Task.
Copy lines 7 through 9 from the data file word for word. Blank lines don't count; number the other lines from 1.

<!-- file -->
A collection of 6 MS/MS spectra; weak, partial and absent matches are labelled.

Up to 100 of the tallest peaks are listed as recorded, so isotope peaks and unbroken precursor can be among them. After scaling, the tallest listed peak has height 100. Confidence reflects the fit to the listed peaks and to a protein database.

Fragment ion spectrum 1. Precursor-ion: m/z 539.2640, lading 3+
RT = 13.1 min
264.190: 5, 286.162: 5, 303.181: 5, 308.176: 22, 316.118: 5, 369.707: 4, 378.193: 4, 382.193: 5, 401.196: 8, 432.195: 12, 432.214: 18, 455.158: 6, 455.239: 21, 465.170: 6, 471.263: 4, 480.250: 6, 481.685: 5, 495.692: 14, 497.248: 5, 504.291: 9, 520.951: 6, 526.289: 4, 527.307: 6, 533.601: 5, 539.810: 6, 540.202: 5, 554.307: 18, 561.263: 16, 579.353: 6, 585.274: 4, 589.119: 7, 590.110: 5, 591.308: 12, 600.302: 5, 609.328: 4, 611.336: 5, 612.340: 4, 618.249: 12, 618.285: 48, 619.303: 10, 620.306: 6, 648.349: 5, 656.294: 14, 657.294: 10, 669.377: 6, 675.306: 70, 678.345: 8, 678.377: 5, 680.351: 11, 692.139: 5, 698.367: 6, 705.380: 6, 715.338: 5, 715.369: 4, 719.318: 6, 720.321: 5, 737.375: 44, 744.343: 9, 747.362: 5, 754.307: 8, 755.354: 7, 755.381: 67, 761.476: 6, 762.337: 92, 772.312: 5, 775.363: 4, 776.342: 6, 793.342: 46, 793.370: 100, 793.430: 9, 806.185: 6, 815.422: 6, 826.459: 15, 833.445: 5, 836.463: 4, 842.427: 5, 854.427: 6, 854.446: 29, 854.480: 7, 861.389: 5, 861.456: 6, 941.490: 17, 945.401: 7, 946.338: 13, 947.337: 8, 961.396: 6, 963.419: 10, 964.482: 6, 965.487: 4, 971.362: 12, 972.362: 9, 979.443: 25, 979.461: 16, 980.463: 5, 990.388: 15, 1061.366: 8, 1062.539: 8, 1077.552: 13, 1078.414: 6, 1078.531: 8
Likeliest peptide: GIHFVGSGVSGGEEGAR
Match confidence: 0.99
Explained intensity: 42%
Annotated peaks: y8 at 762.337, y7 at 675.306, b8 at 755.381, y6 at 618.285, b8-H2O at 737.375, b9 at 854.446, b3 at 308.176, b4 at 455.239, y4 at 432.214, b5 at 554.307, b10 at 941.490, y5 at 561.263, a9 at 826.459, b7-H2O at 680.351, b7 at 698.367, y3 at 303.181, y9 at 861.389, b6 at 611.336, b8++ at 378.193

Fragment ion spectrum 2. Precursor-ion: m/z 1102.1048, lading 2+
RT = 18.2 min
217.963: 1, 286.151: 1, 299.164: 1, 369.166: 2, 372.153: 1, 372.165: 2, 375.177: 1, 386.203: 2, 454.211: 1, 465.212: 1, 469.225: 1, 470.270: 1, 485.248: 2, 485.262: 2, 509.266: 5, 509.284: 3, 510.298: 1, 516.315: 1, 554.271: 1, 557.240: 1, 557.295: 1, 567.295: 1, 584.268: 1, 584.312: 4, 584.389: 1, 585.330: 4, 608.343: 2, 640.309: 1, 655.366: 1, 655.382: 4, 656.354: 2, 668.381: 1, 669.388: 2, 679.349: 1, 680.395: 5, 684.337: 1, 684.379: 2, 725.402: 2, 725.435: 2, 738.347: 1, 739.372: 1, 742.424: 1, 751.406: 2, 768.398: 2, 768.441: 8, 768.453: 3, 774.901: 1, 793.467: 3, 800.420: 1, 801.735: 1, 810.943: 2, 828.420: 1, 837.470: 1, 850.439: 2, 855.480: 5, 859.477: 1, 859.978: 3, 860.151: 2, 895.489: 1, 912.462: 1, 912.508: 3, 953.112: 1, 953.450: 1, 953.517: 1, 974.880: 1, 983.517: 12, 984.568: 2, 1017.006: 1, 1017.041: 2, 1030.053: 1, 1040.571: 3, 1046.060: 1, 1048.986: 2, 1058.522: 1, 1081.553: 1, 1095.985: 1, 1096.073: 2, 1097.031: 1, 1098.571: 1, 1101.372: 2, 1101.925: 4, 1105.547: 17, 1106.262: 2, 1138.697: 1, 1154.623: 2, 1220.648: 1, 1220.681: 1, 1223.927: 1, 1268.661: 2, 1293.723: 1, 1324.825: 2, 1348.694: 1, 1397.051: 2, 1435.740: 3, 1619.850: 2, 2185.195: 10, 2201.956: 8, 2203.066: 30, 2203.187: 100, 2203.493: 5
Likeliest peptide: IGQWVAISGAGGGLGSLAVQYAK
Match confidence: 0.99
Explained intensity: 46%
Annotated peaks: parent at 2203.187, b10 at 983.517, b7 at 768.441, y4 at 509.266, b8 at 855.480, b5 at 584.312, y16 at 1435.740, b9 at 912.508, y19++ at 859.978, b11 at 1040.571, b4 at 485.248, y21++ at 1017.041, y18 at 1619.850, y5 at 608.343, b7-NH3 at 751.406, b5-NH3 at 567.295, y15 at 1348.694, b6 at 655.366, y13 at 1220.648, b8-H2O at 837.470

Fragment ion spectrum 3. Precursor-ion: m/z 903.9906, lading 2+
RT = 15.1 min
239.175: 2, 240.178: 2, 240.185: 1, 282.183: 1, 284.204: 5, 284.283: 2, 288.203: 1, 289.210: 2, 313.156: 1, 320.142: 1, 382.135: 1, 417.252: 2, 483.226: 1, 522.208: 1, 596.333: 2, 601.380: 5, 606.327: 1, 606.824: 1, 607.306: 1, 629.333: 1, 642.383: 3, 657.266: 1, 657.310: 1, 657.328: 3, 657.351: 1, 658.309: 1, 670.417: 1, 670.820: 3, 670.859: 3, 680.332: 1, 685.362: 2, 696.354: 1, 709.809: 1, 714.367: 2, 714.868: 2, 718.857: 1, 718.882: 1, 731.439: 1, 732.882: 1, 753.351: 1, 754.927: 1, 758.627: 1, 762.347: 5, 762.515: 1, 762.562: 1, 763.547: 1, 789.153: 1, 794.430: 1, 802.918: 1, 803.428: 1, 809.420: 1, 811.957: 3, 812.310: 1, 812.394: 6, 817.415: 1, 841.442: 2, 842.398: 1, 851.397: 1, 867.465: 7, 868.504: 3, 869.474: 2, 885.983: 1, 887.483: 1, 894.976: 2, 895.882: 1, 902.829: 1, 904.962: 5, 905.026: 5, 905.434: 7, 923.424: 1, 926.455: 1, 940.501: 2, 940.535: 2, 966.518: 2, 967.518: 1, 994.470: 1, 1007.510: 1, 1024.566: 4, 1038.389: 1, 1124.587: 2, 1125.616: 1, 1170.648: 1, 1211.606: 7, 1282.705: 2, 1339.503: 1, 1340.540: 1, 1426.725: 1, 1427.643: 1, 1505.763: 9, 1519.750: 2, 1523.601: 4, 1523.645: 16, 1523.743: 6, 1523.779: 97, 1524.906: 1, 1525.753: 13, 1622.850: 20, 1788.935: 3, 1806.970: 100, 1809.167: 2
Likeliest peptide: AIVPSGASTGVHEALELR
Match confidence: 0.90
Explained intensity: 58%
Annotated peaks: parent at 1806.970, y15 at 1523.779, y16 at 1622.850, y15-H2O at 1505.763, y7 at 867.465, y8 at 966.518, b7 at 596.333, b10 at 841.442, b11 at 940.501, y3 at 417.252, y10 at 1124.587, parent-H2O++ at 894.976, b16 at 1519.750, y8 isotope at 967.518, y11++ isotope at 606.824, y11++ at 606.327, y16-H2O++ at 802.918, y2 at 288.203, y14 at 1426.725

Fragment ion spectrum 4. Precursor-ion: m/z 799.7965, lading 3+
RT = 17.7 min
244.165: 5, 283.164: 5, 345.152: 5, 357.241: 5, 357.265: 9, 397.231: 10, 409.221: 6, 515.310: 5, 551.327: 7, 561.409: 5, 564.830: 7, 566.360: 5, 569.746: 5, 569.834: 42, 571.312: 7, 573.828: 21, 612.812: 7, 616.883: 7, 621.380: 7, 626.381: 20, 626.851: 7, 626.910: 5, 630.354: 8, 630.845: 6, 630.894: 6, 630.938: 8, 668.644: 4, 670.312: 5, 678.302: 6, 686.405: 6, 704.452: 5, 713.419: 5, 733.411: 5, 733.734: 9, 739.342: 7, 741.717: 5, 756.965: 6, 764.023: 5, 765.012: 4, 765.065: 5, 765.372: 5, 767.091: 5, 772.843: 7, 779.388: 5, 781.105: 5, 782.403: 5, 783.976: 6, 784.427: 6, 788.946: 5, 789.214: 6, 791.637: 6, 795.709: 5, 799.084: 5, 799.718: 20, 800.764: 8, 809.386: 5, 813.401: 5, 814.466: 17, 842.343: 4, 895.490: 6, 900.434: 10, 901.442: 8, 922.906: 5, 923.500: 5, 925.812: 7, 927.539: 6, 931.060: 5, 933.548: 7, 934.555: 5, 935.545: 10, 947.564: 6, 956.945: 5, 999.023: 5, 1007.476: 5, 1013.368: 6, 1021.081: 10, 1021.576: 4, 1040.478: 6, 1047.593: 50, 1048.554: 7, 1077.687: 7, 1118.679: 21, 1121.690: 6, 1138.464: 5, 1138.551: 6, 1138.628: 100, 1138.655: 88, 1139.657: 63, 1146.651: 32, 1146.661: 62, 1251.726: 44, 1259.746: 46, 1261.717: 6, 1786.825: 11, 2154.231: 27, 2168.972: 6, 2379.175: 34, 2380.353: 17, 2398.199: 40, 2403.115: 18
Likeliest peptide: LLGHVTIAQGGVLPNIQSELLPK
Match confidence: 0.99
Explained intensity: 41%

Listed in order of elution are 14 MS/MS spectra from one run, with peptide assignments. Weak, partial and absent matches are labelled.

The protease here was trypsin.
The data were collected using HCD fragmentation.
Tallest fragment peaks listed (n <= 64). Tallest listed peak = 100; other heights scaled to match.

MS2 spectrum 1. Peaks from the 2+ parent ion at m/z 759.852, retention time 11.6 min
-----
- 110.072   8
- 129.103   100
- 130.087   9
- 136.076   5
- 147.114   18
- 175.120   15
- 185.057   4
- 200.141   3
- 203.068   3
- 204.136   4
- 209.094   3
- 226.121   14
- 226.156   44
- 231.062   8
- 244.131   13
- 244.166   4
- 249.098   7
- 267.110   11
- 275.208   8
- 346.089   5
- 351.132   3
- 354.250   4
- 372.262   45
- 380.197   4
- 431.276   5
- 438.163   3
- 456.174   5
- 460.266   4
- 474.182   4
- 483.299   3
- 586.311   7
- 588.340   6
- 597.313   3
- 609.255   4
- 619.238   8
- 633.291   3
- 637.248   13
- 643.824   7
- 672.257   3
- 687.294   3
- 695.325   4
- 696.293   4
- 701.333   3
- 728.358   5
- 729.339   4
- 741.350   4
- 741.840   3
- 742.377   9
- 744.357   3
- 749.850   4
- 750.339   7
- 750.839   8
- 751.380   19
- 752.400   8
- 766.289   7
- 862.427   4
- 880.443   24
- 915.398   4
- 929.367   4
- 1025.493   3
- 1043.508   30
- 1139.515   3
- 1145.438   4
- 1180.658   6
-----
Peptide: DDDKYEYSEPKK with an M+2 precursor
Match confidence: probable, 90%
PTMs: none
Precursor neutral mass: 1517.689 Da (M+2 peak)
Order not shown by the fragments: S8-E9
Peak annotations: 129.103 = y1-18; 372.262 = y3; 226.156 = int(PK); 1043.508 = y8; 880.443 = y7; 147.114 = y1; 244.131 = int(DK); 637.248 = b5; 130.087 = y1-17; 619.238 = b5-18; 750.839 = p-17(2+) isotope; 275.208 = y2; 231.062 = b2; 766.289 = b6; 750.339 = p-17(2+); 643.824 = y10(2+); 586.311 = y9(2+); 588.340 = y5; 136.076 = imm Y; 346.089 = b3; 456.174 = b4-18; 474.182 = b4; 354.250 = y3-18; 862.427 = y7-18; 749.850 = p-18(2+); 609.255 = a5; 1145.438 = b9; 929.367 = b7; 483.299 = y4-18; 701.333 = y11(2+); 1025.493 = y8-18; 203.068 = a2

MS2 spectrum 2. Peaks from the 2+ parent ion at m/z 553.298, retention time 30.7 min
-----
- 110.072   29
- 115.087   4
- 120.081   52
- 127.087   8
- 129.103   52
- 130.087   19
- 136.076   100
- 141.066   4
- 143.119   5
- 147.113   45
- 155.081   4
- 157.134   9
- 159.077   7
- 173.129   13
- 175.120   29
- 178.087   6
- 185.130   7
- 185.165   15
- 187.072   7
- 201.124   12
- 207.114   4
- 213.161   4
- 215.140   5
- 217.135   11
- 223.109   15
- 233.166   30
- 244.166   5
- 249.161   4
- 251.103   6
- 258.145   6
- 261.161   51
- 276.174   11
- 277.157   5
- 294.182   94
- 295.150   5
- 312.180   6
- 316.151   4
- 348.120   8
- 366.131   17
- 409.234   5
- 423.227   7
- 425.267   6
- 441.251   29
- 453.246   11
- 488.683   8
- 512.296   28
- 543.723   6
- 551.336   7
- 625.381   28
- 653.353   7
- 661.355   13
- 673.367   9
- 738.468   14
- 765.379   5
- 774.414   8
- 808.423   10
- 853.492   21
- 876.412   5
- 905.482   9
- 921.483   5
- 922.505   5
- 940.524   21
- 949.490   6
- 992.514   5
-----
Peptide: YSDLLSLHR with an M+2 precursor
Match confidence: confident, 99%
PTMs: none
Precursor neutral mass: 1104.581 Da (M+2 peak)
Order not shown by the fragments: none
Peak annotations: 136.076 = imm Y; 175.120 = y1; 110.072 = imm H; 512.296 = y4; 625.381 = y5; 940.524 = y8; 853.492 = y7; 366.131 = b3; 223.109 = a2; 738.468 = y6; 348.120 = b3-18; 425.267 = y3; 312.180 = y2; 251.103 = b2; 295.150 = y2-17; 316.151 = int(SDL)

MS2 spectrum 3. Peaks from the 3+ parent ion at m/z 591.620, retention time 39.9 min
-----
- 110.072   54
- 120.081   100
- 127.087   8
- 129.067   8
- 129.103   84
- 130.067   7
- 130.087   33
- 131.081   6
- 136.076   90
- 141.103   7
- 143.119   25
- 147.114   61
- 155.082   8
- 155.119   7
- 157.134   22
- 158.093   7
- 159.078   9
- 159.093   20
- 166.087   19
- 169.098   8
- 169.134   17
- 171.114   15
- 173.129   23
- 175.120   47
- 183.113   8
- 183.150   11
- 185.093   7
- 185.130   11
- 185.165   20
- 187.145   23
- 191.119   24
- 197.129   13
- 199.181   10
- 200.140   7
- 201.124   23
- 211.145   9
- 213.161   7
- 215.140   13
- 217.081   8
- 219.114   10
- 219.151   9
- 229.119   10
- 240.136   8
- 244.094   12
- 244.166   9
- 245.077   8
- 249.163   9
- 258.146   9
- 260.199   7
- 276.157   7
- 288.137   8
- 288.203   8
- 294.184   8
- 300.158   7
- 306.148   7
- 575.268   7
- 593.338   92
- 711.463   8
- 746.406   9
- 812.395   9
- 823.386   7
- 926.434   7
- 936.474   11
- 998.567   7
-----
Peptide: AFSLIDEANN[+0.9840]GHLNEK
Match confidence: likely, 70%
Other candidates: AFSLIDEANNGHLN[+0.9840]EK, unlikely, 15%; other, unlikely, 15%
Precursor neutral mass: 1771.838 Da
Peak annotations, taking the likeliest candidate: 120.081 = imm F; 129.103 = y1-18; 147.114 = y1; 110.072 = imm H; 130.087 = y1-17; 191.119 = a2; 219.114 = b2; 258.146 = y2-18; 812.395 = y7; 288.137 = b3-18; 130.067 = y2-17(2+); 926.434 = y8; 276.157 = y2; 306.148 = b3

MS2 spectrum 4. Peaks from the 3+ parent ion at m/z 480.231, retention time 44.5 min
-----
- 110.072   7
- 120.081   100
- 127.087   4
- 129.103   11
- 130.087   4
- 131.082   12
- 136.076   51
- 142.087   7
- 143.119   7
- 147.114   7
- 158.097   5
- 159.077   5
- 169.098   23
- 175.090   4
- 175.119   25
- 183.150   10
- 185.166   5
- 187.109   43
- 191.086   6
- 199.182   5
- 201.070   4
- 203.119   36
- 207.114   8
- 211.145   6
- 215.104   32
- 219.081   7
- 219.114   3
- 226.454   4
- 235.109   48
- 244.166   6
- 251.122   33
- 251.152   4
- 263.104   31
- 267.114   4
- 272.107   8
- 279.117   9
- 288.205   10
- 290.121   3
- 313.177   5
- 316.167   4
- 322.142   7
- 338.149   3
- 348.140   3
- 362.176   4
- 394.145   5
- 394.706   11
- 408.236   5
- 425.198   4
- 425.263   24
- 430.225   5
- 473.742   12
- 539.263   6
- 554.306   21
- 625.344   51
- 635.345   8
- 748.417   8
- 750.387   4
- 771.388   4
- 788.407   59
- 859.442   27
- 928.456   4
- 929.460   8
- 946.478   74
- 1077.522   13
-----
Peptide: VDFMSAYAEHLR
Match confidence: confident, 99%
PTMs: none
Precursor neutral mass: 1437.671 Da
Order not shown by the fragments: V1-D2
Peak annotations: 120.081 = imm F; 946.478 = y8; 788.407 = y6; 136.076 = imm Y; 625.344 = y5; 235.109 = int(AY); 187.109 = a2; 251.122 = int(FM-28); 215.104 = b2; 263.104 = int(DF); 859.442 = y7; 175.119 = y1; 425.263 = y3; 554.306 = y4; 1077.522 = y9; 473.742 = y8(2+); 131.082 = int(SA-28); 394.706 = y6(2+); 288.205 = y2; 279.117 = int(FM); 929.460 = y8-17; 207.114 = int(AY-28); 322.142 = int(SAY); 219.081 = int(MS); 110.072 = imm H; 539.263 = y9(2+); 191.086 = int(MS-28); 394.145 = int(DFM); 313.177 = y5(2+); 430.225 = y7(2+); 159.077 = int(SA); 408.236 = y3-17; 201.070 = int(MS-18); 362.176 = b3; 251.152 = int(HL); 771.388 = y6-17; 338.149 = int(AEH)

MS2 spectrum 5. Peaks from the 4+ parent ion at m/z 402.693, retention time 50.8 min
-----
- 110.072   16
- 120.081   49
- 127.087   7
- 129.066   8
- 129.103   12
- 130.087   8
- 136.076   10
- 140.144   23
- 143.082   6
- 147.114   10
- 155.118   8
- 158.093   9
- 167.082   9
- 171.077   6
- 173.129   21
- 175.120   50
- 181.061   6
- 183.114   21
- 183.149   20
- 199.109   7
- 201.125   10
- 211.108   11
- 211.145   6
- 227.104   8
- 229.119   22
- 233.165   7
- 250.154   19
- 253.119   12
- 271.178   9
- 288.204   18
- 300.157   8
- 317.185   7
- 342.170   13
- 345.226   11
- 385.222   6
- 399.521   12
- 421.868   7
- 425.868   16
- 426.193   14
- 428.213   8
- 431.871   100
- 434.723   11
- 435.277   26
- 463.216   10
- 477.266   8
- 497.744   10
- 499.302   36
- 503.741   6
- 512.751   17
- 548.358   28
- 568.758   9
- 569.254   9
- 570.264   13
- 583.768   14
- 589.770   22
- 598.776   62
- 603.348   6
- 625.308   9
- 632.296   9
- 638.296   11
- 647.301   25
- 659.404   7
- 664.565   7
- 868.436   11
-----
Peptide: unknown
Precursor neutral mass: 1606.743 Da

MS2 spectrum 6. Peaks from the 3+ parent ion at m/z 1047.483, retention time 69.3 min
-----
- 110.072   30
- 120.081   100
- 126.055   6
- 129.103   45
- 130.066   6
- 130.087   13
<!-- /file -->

Match confidence: 0.99
Explained intensity: 42%
Annotated peaks: y8 at 762.337, y7 at 675.306, b8 at 755.381, y6 at 618.285, b8-H2O at 737.375, b9 at 854.446, b3 at 308.176, b4 at 455.239, y4 at 432.214, b5 at 554.307, b10 at 941.490, y5 at 561.263, a9 at 826.459, b7-H2O at 680.351, b7 at 698.367, y3 at 303.181, y9 at 861.389, b6 at 611.336, b8++ at 378.193